I reluctantly joined a ten week bible study last March. I did it for social reasons, which are as good as any. I do carry with me a certain level of cynicism, earned after decades of being churched and doing these sorts of things with mixed results.
This turned out to be a particularly good set of women and a particularly good study.
Things were going comfortably and smoothly for quite a while. I was sometimes doing my homework (and it is copious), sometimes showing up and mostly trying to listen and engage with my group.
My AA Moment
Last night we had to list all of our needs in our journals (among a bunch of other things that weren't meaningful to me). Since I am having a rough time adjusting to singlehood (again!) I went ahead and listed them all.
The list mushroomed, tiny bullets covered page after page of things I was missing. I'd write down a general need, and then a dozen particular needs would immediately follow. Some of them were big, but most were minutiae.
Like Christian in John Bunyan's fable, I had to let go of them.
The writer warned us they'd be back tomorrow, so this would have to be a daily routine.
Jesus came. I'd love to elaborate on that, but I can't. The Middle English word is just going to have to suffice. I do recommend the experience.
I woke up this morning strangely content. So content, in fact, that I was a little concerned. I could have lain in bed all day in a strange happy haze. Half of my bullets yesterday had something to do with artmaking. Things like "being recognized," "having an audience," "relating to another," and "creative and intellectual stimulation." I hadn't realized how closely my creative work was bound up with my needs. The list went on; "adulation," "being honest," and "connecting to another."
I almost titled this post "Jesus is my marijuana"
The thought came to me while in bed and it made me laugh, but it was profoundly inadequate in a way that I couldn't put a name to. I knew it was misleading, but I didn't know why.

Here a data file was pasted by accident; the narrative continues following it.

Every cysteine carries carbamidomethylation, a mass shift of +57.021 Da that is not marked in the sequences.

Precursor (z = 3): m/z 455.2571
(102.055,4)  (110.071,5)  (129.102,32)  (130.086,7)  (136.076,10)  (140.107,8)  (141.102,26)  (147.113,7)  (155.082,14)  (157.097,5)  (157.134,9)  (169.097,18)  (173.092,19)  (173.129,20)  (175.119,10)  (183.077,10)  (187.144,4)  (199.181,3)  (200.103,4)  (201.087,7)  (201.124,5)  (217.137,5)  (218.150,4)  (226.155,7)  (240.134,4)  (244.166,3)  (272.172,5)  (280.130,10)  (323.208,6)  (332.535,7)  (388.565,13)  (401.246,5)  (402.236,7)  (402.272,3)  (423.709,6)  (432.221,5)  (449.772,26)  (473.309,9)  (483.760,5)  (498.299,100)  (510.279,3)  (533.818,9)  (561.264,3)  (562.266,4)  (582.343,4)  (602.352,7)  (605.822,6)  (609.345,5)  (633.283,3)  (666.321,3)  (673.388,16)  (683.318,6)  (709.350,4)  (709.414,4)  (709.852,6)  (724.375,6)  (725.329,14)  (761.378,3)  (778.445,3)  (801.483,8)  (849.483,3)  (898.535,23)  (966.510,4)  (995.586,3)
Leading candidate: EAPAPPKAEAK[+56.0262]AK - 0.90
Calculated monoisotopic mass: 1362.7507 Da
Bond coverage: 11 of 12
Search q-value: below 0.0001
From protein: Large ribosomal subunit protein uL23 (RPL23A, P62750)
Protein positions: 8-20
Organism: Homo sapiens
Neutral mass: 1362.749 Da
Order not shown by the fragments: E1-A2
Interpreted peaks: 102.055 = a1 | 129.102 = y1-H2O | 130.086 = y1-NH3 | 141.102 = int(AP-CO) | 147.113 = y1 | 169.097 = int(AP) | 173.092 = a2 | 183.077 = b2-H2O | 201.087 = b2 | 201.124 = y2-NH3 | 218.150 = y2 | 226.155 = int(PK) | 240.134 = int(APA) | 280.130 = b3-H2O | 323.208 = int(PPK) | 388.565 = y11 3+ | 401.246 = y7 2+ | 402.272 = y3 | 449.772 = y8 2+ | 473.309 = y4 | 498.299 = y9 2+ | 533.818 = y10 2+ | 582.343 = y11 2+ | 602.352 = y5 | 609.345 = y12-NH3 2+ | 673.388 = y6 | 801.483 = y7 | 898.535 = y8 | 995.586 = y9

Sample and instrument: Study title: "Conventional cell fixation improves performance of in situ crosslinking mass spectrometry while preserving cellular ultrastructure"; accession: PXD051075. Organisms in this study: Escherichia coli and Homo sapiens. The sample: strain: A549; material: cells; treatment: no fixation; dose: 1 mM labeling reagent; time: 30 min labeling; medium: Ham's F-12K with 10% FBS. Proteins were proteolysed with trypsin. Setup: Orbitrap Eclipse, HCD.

I had to find another philosophical reason to get out of bed, besides the purely physical ones. The questions nagged me; Why is Jesus more than a happy pill? Why was this strange, weightless contentment not the whole answer? An idea was chewing at the corner of my sleep-besotted brain. I got up, put on the buffalo robe (because there was no time to dress) and woke up the computer.
He wore a red hat and bells
Christmas is the answer! St Nick can replace that lame little smiley. I want to be St Nick and give gifts, with pure motives and no strings (except for the wrapping). I don't have to wait for proper reciprocation, or gratitude. If my needs are already acknowledged and filled by Christ, I am absolutely free to celebrate Christmas every day.
Because there is a difference between "kind" and "happy." Happiness is simply a state, it contains itself. The circle around the smiley is infinite while kindness implies a certain sort of action and knowing. Kindness is a place where, theoretically, one can give, without needing anything in return. St Nick, as a symbol, is bulging with good things, he might be round, but his eyes are looking at you, and he is smiling, connecting, acknowledging and giving. At this point, what is in his pipe is utterly immaterial.
Fat Camille is Redeemed!
So now the drawing board is not merely my therapist, it is simply my board. It is the place where I spread my good things; my honesty, my gifts, my love, my heart.